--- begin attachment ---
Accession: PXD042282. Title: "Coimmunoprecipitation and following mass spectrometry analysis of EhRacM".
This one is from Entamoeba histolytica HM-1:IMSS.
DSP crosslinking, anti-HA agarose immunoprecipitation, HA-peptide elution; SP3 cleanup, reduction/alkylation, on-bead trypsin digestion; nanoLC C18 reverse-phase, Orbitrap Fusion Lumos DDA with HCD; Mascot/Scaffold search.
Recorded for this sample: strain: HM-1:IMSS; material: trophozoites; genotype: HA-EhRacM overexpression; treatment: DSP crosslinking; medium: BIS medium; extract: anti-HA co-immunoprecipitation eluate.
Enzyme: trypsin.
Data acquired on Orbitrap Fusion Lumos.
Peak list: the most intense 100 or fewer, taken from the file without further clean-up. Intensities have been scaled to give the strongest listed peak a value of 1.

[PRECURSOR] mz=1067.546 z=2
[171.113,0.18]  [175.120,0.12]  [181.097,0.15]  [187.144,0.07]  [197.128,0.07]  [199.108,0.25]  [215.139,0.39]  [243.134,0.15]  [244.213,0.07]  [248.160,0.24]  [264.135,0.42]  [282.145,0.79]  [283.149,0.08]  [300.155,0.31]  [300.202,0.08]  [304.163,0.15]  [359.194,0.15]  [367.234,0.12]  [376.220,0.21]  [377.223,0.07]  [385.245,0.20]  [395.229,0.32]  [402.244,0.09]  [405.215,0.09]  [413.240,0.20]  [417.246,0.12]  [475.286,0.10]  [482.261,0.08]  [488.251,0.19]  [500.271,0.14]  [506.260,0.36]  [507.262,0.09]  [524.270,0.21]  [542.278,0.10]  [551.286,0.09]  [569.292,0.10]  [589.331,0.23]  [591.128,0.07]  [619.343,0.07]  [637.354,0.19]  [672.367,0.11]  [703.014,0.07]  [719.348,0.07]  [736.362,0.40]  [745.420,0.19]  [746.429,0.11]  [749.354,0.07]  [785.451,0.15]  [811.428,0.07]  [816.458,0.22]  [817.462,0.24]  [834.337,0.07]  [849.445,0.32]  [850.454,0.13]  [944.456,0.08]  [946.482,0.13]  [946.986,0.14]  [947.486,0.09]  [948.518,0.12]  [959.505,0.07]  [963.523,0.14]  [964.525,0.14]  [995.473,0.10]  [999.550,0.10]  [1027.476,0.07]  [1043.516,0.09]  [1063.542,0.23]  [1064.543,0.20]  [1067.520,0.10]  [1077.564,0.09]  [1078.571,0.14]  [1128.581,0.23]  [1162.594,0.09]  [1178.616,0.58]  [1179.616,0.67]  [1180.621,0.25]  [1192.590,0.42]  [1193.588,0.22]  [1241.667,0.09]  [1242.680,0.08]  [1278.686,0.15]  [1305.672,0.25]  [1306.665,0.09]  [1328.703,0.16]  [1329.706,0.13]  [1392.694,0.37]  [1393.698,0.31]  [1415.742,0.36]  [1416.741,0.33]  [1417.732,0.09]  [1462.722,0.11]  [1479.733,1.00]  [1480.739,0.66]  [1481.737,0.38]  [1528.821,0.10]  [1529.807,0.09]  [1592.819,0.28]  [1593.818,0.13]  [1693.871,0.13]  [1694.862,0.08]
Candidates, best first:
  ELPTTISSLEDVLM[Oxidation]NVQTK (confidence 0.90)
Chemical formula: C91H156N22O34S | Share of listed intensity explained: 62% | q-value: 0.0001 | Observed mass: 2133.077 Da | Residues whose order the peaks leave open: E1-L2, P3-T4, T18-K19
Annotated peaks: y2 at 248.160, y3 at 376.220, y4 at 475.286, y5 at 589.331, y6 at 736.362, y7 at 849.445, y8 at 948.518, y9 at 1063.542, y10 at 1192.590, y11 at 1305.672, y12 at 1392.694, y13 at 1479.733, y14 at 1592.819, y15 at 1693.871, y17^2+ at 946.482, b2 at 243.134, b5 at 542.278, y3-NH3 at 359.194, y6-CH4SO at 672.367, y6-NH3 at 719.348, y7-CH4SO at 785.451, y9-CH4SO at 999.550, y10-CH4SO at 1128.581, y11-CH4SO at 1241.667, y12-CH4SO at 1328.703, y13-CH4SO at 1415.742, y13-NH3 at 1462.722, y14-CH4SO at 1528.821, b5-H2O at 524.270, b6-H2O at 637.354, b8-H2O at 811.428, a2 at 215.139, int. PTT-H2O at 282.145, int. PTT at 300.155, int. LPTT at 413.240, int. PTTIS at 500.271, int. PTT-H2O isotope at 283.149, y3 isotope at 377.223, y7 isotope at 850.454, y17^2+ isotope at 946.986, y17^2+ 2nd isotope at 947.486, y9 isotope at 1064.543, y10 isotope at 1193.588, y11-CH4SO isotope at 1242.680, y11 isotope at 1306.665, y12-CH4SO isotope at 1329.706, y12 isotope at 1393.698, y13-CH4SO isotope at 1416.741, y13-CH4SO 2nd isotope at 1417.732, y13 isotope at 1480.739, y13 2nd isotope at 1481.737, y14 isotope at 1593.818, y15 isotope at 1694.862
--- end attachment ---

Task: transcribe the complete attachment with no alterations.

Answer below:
Accession: PXD042282. Title: "Coimmunoprecipitation and following mass spectrometry analysis of EhRacM".
This one is from Entamoeba histolytica HM-1:IMSS.
DSP crosslinking, anti-HA agarose immunoprecipitation, HA-peptide elution; SP3 cleanup, reduction/alkylation, on-bead trypsin digestion; nanoLC C18 reverse-phase, Orbitrap Fusion Lumos DDA with HCD; Mascot/Scaffold search.
Recorded for this sample: strain: HM-1:IMSS; material: trophozoites; genotype: HA-EhRacM overexpression; treatment: DSP crosslinking; medium: BIS medium; extract: anti-HA co-immunoprecipitation eluate.
Enzyme: trypsin.
Data acquired on Orbitrap Fusion Lumos.
Peak list: the most intense 100 or fewer, taken from the file without further clean-up. Intensities have been scaled to give the strongest listed peak a value of 1.

[PRECURSOR] mz=1067.546 z=2
[171.113,0.18]  [175.120,0.12]  [181.097,0.15]  [187.144,0.07]  [197.128,0.07]  [199.108,0.25]  [215.139,0.39]  [243.134,0.15]  [244.213,0.07]  [248.160,0.24]  [264.135,0.42]  [282.145,0.79]  [283.149,0.08]  [300.155,0.31]  [300.202,0.08]  [304.163,0.15]  [359.194,0.15]  [367.234,0.12]  [376.220,0.21]  [377.223,0.07]  [385.245,0.20]  [395.229,0.32]  [402.244,0.09]  [405.215,0.09]  [413.240,0.20]  [417.246,0.12]  [475.286,0.10]  [482.261,0.08]  [488.251,0.19]  [500.271,0.14]  [506.260,0.36]  [507.262,0.09]  [524.270,0.21]  [542.278,0.10]  [551.286,0.09]  [569.292,0.10]  [589.331,0.23]  [591.128,0.07]  [619.343,0.07]  [637.354,0.19]  [672.367,0.11]  [703.014,0.07]  [719.348,0.07]  [736.362,0.40]  [745.420,0.19]  [746.429,0.11]  [749.354,0.07]  [785.451,0.15]  [811.428,0.07]  [816.458,0.22]  [817.462,0.24]  [834.337,0.07]  [849.445,0.32]  [850.454,0.13]  [944.456,0.08]  [946.482,0.13]  [946.986,0.14]  [947.486,0.09]  [948.518,0.12]  [959.505,0.07]  [963.523,0.14]  [964.525,0.14]  [995.473,0.10]  [999.550,0.10]  [1027.476,0.07]  [1043.516,0.09]  [1063.542,0.23]  [1064.543,0.20]  [1067.520,0.10]  [1077.564,0.09]  [1078.571,0.14]  [1128.581,0.23]  [1162.594,0.09]  [1178.616,0.58]  [1179.616,0.67]  [1180.621,0.25]  [1192.590,0.42]  [1193.588,0.22]  [1241.667,0.09]  [1242.680,0.08]  [1278.686,0.15]  [1305.672,0.25]  [1306.665,0.09]  [1328.703,0.16]  [1329.706,0.13]  [1392.694,0.37]  [1393.698,0.31]  [1415.742,0.36]  [1416.741,0.33]  [1417.732,0.09]  [1462.722,0.11]  [1479.733,1.00]  [1480.739,0.66]  [1481.737,0.38]  [1528.821,0.10]  [1529.807,0.09]  [1592.819,0.28]  [1593.818,0.13]  [1693.871,0.13]  [1694.862,0.08]
Candidates, best first:
  ELPTTISSLEDVLM[Oxidation]NVQTK (confidence 0.90)
Chemical formula: C91H156N22O34S | Share of listed intensity explained: 62% | q-value: 0.0001 | Observed mass: 2133.077 Da | Residues whose order the peaks leave open: E1-L2, P3-T4, T18-K19
Annotated peaks: y2 at 248.160, y3 at 376.220, y4 at 475.286, y5 at 589.331, y6 at 736.362, y7 at 849.445, y8 at 948.518, y9 at 1063.542, y10 at 1192.590, y11 at 1305.672, y12 at 1392.694, y13 at 1479.733, y14 at 1592.819, y15 at 1693.871, y17^2+ at 946.482, b2 at 243.134, b5 at 542.278, y3-NH3 at 359.194, y6-CH4SO at 672.367, y6-NH3 at 719.348, y7-CH4SO at 785.451, y9-CH4SO at 999.550, y10-CH4SO at 1128.581, y11-CH4SO at 1241.667, y12-CH4SO at 1328.703, y13-CH4SO at 1415.742, y13-NH3 at 1462.722, y14-CH4SO at 1528.821, b5-H2O at 524.270, b6-H2O at 637.354, b8-H2O at 811.428, a2 at 215.139, int. PTT-H2O at 282.145, int. PTT at 300.155, int. LPTT at 413.240, int. PTTIS at 500.271, int. PTT-H2O isotope at 283.149, y3 isotope at 377.223, y7 isotope at 850.454, y17^2+ isotope at 946.986, y17^2+ 2nd isotope at 947.486, y9 isotope at 1064.543, y10 isotope at 1193.588, y11-CH4SO isotope at 1242.680, y11 isotope at 1306.665, y12-CH4SO isotope at 1329.706, y12 isotope at 1393.698, y13-CH4SO isotope at 1416.741, y13-CH4SO 2nd isotope at 1417.732, y13 isotope at 1480.739, y13 2nd isotope at 1481.737, y14 isotope at 1593.818, y15 isotope at 1694.862